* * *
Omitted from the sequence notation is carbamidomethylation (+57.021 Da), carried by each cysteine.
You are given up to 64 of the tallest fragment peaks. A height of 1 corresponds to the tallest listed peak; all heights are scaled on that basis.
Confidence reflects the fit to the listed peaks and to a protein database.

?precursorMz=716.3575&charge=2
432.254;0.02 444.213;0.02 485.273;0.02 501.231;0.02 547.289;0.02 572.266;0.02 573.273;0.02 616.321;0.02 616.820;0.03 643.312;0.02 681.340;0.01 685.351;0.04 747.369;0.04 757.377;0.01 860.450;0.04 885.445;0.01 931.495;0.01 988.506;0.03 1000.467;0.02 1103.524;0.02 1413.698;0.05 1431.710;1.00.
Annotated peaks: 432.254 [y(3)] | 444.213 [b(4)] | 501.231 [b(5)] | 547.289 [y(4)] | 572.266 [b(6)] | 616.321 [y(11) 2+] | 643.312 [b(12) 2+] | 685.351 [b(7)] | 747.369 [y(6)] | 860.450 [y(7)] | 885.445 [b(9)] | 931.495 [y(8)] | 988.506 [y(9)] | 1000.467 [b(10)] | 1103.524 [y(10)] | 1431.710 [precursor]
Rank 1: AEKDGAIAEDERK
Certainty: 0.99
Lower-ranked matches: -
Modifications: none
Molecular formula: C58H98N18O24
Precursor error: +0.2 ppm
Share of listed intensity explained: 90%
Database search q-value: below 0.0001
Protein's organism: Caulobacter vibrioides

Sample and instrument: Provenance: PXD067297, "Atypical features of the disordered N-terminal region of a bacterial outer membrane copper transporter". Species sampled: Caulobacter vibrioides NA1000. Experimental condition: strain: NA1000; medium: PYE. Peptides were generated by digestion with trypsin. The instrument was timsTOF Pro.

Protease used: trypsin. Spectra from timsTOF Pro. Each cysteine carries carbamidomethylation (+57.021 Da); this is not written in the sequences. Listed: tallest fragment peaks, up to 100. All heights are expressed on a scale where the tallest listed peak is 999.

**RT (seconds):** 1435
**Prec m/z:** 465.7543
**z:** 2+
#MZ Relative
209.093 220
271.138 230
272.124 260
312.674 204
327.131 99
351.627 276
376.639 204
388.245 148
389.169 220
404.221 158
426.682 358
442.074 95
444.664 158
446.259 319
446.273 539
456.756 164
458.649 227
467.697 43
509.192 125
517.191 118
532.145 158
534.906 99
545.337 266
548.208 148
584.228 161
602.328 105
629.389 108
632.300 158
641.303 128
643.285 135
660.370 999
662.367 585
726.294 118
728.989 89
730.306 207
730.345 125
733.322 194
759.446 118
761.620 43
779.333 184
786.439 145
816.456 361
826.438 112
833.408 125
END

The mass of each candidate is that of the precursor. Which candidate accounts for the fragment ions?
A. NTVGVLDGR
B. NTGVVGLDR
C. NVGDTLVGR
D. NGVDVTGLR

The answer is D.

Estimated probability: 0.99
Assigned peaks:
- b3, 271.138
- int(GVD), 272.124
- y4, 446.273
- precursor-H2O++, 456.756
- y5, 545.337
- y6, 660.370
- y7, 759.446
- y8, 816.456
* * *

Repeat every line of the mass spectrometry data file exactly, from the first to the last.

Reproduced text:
Omitted from the sequence notation is carbamidomethylation (+57.021 Da), carried by each cysteine.
You are given up to 64 of the tallest fragment peaks. A height of 1 corresponds to the tallest listed peak; all heights are scaled on that basis.
Confidence reflects the fit to the listed peaks and to a protein database.

?precursorMz=716.3575&charge=2
432.254;0.02 444.213;0.02 485.273;0.02 501.231;0.02 547.289;0.02 572.266;0.02 573.273;0.02 616.321;0.02 616.820;0.03 643.312;0.02 681.340;0.01 685.351;0.04 747.369;0.04 757.377;0.01 860.450;0.04 885.445;0.01 931.495;0.01 988.506;0.03 1000.467;0.02 1103.524;0.02 1413.698;0.05 1431.710;1.00.
Annotated peaks: 432.254 [y(3)] | 444.213 [b(4)] | 501.231 [b(5)] | 547.289 [y(4)] | 572.266 [b(6)] | 616.321 [y(11) 2+] | 643.312 [b(12) 2+] | 685.351 [b(7)] | 747.369 [y(6)] | 860.450 [y(7)] | 885.445 [b(9)] | 931.495 [y(8)] | 988.506 [y(9)] | 1000.467 [b(10)] | 1103.524 [y(10)] | 1431.710 [precursor]
Rank 1: AEKDGAIAEDERK
Certainty: 0.99
Lower-ranked matches: -
Modifications: none
Molecular formula: C58H98N18O24
Precursor error: +0.2 ppm
Share of listed intensity explained: 90%
Database search q-value: below 0.0001
Protein's organism: Caulobacter vibrioides

Sample and instrument: Provenance: PXD067297, "Atypical features of the disordered N-terminal region of a bacterial outer membrane copper transporter". Species sampled: Caulobacter vibrioides NA1000. Experimental condition: strain: NA1000; medium: PYE. Peptides were generated by digestion with trypsin. The instrument was timsTOF Pro.

Protease used: trypsin. Spectra from timsTOF Pro. Each cysteine carries carbamidomethylation (+57.021 Da); this is not written in the sequences. Listed: tallest fragment peaks, up to 100. All heights are expressed on a scale where the tallest listed peak is 999.

**RT (seconds):** 1435
**Prec m/z:** 465.7543
**z:** 2+
#MZ Relative
209.093 220
271.138 230
272.124 260
312.674 204
327.131 99
351.627 276
376.639 204
388.245 148
389.169 220
404.221 158
426.682 358
442.074 95
444.664 158
446.259 319
446.273 539
456.756 164
458.649 227
467.697 43
509.192 125
517.191 118
532.145 158
534.906 99
545.337 266
548.208 148
584.228 161
602.328 105
629.389 108
632.300 158
641.303 128
643.285 135
660.370 999
662.367 585
726.294 118
728.989 89
730.306 207
730.345 125
733.322 194
759.446 118
761.620 43
779.333 184
786.439 145
816.456 361
826.438 112
833.408 125
END

The mass of each candidate is that of the precursor. Which candidate accounts for the fragment ions?
A. NTVGVLDGR
B. NTGVVGLDR
C. NVGDTLVGR
D. NGVDVTGLR

The answer is D.

Estimated probability: 0.99
Assigned peaks:
- b3, 271.138
- int(GVD), 272.124
- y4, 446.273
- precursor-H2O++, 456.756
- y5, 545.337
- y6, 660.370
- y7, 759.446
- y8, 816.456